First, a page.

General form[ edit ] All variations of the argument from morality begin with an observation about moral thought or experiences and conclude with the existence of God.
Moral theories, he claims, all ultimately rest on three postulates: God, freedom, and immortality of the soul. If one wants to believe in and pursue the moral life, one ought to also accept these postulates as the a priori conditions for doing so. Why are these specific ideas so critical to morality?
In his view, morality is grounded in pure practical reason, which means that an action is morally good or morally bad not in light of its consequences — as utilitarians famously argue — but in light of the maxims on which it is based.
A maxim is moral if it can be reasonably endorsed as a universal principle. This is what Kant calls the Categorical Imperative. We should act according to a maxim only if it can be universalized.
The trouble here is that moral actions aim at achieving the highest good, and yet there is no guarantee that living the moral life will bring happiness.
This is something I think Kant is right about, too, since it often does seem that the moral choice is not always the fulfilling choice for us. Here is where Kant brings God into the picture. If morality is not an illusion, then there must be a harmonious relationship between virtue and happiness.
Thus he locates the cause in the noumenal realm, and identifies it with God. From this stem the other two postulates.
Instead of arguing for the existence of God, it argues for the necessity of belief in God, at least concerning morality.
Kant actually does not have much faith in the traditional philosophical arguments for God, considering them failures that could only deliver inadequate and underdeveloped ideas about first causes and greatest imaginable beings. First, there is no implication that atheists and non-theists cannot live moral lives.
What matters for Kant is duty to the moral law. Another unsuccessful objection, then, would be to raise the Euthyphro dilemma. This can also be expanded to include any objection that generally demands a defense of the foundations or ontology of ethics. One response would be to dispute the way Kant talks about morality having the highest good as its aim.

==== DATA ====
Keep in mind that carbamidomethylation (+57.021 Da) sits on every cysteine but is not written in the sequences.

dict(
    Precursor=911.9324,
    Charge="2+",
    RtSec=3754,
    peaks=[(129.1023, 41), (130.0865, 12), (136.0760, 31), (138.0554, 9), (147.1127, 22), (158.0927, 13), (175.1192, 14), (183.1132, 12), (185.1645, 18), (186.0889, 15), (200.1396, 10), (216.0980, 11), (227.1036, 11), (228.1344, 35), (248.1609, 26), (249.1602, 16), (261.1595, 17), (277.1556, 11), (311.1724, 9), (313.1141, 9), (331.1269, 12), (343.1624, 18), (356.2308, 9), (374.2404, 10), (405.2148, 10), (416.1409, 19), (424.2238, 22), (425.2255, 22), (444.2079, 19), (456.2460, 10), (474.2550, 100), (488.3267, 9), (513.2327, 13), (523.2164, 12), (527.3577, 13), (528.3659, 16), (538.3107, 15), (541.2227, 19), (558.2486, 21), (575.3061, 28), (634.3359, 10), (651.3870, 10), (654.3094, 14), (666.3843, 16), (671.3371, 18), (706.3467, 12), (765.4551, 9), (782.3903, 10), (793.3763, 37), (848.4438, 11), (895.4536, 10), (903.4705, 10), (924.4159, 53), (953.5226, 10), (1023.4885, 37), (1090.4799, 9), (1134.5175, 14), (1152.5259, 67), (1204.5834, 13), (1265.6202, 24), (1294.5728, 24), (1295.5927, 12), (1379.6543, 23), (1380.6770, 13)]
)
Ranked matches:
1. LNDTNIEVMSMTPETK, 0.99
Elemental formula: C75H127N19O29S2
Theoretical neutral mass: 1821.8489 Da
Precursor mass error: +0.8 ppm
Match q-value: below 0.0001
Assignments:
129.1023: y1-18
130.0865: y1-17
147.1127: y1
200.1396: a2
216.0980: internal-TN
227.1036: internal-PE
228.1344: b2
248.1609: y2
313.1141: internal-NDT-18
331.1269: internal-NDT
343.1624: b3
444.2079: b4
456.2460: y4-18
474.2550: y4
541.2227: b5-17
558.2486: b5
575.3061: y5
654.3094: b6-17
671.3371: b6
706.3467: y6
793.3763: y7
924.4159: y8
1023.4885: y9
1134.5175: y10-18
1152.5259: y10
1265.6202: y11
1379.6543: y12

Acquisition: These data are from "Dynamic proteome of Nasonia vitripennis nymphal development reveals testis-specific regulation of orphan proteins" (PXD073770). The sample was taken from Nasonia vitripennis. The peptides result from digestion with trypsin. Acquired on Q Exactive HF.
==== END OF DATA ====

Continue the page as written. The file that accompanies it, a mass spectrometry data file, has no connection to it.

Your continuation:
This is too tall of an order, the unbeliever may argue. What he envisions is a world with the greatest possible apportionment of virtue and happiness, and this is such a lofty idea for Kant that he has to come up with immortality to make it more palatable for us. In fact, if our starting point is naturalism, we can raise serious doubts against the prospects of attaining a world like that envisioned by Kant.
Agnostic philosopher Paul Draper has developed a version of the problem of evil that is strikingly similar to this, where he argues that the facts about biological pain and pleasure are so unrelated to moral obligations and the like that this gives us prima facie good reason for believing the universe is not the product of an all-good god, but is instead indifferent to suffering.
Of course, Kant would reject these sorts of claims, and likely say that moral duty comes prior to beliefs based in empirical evidence. However, that is a contentious view in its own right.
Alasdair MacIntyre makes this criticism in his book After Virtue. Some, he points out, have proposed to ground ethics in desires, while others have grounded them in religious beliefs.
We can conceive of a number of universalizable maxims that may be immoral and yet contain no apparent inconsistency. Are things any better if we think along the lines of treating people, including ourselves, as ends rather than as means?
What the new version seems to mean is that we should treat people as people, possessing their own will, instead of treating them as objects or instruments on which we exert our will.
Kant goes into some detail about how his moral philosophy follows from practical reason.Kant’s argument is not based on the nature of morality, like the formal moral argument, or on morality’s perfectionism, like the perfectionist moral argument; rather, it . Kant’s Moral Argument for the Existence of God ©Peter Sjöstedt-H – Immanuel Kant () – the ‘Godfather’ of modern philosophy – is generally revered for his three critical books: The Critique of Pure Reason (1 st), The Critique of Practical Reason (2 nd), and the Critique of Judgement (3 rd).
Kant's starting point was that we all have a sense of innate moral awareness: 'Two things fill the mind with ever new increasing admiration and awe the starry heavens above me and the moral law within me' His argument for the existence of God follows: 1.
We all have a sense of innate moral. The argument from morality is an argument for the existence of God.
Arguments from morality tend to be based on moral normativity or moral order. Arguments from morality tend to be based on moral normativity or moral order. Moral arguments for God’s existence form a diverse family of arguments that reason from some feature of morality or the moral life to the existence of God, usually .
The Kantian Moral Argument The best known moral argument is that of Immanuel Kant. Kant’s argument is not based on the nature of morality, like the formal moral argument, or on morality’s perfectionism, like the perfectionist moral argument ; rather, it is based on the rationality of moral behaviour.